Signs of a bad transmission control module and the cost of replacement

Automatic transmission systems are different from their manual counterparts. Automatic transmission systems are more advanced and rely on computerized systems for their operation. Automatic transmission systems use a transmission control module (TCM) to select gears, optimize performance and control fuel efficiency. Driving around with a bad transmission control module is risky in many ways. Drivers must identify early signs of failure or defects affecting the performance of transmission control modules for timely repair or replacement before the car is grounded.

Here are the common symptoms of a bad TCM. Finally, we break down the cost of replacing or repairing damaged transmission control modules.

Check engine light comes on

The use of advanced sensors allows drivers to monitor their vehicles in real-time. Several defects can cause the check engine light to come on. However, if the light comes on and the driver experiences difficulty when shifting, there is an issue with the transmission control module. A scan is necessary for the driver to pinpoint the source of the error. If the scan tool returns the P0700 code, you should have the TCM checked.

Bad shifting

A faulty TCM misinterprets computer signals. The car shifts into the wrong gears. In some instances, the gears change without human intervention and warning. Bad shifting is a safety risk. Once you experience this, take the car for repair.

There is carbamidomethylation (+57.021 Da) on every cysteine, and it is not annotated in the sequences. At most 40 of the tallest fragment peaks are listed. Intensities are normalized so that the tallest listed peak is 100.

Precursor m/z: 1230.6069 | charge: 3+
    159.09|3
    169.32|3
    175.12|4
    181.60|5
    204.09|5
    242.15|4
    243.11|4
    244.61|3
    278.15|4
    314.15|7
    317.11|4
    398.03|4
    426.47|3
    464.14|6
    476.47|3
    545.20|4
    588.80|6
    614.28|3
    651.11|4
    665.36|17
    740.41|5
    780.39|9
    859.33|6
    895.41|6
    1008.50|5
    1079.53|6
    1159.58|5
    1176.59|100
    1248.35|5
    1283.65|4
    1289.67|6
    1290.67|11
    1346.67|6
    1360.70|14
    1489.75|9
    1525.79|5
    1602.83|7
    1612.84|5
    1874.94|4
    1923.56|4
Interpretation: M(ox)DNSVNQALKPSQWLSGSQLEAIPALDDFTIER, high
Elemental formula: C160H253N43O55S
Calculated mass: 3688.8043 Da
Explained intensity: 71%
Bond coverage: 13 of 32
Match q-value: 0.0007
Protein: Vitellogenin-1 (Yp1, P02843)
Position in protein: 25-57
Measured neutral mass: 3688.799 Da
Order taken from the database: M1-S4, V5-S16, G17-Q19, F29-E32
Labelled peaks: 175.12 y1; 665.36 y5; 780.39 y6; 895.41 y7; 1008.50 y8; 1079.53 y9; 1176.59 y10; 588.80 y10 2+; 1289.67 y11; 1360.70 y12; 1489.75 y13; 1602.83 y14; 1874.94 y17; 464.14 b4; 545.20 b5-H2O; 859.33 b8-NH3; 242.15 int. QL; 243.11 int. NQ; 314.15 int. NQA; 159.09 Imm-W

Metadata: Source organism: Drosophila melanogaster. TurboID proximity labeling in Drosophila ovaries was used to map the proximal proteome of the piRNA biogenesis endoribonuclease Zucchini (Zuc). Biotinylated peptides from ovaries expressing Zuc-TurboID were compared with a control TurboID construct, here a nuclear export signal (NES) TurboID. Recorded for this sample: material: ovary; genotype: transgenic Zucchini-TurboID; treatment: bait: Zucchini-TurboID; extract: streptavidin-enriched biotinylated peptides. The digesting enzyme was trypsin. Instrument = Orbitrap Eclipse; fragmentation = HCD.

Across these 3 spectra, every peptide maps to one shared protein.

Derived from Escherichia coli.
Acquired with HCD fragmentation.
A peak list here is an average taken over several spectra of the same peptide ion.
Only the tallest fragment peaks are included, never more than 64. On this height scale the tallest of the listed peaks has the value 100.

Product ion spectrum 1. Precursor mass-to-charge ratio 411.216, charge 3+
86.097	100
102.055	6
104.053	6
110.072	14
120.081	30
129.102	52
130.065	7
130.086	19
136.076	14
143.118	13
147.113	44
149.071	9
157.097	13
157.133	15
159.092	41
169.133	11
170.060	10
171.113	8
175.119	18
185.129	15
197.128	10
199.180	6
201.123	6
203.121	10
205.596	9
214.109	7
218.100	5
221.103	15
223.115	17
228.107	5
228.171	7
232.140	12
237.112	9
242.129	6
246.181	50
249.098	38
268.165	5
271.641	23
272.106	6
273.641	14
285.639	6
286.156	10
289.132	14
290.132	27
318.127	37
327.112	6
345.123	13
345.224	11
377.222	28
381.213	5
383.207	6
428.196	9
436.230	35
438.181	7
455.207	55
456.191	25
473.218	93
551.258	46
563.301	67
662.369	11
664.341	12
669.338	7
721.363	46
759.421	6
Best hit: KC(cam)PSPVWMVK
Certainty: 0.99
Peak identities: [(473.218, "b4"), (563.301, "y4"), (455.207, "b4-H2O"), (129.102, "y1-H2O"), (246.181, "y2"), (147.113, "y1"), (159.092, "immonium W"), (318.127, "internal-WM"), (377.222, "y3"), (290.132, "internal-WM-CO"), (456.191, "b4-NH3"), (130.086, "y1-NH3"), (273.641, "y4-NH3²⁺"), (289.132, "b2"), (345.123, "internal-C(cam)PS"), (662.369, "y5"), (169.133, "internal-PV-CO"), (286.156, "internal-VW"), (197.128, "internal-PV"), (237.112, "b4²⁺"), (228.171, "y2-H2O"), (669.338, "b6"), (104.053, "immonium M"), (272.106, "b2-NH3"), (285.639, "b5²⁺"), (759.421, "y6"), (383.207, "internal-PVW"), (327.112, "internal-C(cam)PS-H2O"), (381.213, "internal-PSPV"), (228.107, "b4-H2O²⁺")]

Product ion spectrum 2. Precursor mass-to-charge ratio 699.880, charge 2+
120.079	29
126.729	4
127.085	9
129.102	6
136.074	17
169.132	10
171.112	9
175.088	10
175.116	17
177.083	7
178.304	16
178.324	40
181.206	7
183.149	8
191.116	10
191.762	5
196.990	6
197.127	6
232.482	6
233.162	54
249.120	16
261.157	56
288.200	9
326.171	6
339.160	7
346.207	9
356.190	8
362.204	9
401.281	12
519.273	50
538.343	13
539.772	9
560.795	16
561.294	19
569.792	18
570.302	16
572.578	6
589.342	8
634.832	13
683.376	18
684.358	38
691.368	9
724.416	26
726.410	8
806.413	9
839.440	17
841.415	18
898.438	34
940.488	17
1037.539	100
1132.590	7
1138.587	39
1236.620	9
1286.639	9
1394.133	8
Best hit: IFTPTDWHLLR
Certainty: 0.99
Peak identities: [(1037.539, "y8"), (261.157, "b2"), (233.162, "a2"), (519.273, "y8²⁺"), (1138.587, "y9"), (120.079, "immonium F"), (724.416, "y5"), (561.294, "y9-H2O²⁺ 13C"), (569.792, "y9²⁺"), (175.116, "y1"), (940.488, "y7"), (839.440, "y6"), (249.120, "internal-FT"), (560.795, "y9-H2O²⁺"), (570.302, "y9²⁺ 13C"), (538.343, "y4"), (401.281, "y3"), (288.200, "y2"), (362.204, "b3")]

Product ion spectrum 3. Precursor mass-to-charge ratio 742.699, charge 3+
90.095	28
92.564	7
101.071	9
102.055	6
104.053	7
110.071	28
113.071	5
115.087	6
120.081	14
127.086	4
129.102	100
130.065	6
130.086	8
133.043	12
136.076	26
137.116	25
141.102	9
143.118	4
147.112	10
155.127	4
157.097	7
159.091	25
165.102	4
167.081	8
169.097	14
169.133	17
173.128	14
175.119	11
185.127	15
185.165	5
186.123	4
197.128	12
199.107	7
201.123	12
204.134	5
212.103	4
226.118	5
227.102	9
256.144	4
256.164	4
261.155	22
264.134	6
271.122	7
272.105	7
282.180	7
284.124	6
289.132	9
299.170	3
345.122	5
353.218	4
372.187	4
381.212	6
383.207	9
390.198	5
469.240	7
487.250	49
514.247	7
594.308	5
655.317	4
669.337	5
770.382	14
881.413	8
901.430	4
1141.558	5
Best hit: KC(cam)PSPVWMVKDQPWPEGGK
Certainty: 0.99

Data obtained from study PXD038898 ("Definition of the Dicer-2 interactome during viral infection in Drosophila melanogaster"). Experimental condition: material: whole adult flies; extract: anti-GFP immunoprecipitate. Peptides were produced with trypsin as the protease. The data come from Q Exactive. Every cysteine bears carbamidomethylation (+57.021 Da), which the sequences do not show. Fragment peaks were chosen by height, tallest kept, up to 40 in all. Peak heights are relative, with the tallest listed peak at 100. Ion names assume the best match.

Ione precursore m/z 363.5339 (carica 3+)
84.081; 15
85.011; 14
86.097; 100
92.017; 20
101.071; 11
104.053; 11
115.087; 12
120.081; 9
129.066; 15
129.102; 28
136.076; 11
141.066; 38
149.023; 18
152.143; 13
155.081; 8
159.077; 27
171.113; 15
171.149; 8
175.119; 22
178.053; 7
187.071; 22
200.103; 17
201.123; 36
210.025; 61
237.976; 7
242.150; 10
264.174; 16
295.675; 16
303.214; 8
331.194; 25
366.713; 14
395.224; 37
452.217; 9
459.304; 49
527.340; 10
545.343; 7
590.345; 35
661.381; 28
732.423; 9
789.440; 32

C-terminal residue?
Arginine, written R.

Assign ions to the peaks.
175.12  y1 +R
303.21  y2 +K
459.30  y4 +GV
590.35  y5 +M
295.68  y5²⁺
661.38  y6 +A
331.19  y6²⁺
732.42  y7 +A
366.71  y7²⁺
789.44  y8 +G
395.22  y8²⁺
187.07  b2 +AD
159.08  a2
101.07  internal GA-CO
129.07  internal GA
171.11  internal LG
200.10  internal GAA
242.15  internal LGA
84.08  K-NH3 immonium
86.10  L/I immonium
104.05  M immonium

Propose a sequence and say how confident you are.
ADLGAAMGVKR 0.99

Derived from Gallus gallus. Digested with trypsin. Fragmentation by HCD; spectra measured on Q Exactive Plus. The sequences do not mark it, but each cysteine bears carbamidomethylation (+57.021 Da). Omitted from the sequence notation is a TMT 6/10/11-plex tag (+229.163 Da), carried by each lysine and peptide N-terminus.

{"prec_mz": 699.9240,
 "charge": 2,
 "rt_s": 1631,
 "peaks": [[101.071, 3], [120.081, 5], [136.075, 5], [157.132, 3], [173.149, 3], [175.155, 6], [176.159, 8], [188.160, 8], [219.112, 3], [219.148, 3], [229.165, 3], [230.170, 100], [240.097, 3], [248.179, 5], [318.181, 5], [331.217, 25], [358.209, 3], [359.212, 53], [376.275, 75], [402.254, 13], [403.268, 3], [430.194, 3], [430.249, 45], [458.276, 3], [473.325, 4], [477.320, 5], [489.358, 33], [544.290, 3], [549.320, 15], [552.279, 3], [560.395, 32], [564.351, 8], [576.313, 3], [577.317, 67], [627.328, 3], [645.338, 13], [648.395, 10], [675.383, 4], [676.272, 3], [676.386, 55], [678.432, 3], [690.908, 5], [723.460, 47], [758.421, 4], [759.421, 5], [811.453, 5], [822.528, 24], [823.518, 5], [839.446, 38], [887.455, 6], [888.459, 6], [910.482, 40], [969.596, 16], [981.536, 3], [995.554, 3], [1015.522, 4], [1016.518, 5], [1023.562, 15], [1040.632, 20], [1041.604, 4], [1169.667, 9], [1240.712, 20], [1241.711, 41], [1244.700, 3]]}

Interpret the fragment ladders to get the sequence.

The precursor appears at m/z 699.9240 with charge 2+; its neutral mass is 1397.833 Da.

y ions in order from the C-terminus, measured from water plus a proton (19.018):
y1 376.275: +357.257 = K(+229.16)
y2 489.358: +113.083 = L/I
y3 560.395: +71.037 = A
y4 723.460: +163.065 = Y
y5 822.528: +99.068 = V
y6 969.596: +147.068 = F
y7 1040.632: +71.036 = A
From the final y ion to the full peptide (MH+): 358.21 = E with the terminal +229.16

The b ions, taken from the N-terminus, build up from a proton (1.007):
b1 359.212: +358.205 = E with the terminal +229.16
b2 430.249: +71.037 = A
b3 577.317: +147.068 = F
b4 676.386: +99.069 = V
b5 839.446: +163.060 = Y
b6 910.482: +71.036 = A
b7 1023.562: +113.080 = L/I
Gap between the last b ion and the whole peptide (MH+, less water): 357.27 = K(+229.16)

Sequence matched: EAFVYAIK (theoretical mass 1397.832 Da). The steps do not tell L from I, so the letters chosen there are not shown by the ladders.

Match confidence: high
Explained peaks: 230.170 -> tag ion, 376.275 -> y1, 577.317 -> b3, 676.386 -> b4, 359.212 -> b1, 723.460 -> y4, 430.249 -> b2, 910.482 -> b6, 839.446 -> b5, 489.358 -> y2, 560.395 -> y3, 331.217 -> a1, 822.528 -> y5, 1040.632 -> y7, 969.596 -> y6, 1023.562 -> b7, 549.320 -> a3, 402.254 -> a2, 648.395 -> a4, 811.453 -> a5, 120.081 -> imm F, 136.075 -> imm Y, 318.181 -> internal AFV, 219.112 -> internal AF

Difficulty shifting to higher gears

The TCM controls the timing for shifting to higher gears. When the TCM is bad, engine RPM increases instead of dropping. In extreme situations, the transmission fails to change to high gear.

Problematic downshifting

When decelerating, the TCM should automatically downshift the gears. When the foot is released from the gas pedal, the transmission moves to a lower gear to optimize fuel efficiency. If the transmission control module is faulty, it becomes hard for the vehicle to downshift. 

The transmission is stuck in a single gear

A bad TCM causes the vehicle to get stuck in one engine. It is common for transmission to get stuck in a low gear (first gear) or neutral. The driver moves around at a limited speed or can’t drive the vehicle from rest.

Delayed shifting

The transmission control module controls the intervals at which the gears shift. The time for shifting from lower to higher gears and vice versa remains constant. However, if the TCM is damaged, there will be delays when changing the gears.

Low fuel economy

The TCM is essential for timing gear changes and optimizing fuel efficiency, depending on the driving speed. A faulty TCM causes a mismatch between the gear ratios and fuel consumption. Poor fuel economy can indicate that the transmission control module is bad.

Cost of replacing the bad transmission control module

A new TCM costs between $450 and $700. Labor costs average $50-$200. Therefore, drivers spend an average of $500 to $900.

Conclusion

A bad transmission control module causes multiple problems that affect engine performance and driving quality. Transmission-related failures are a safety risk. When drivers identify signs of TCM failure, they should visit a repair shop for further troubleshooting and immediate replacement of the damaged transmission control modules.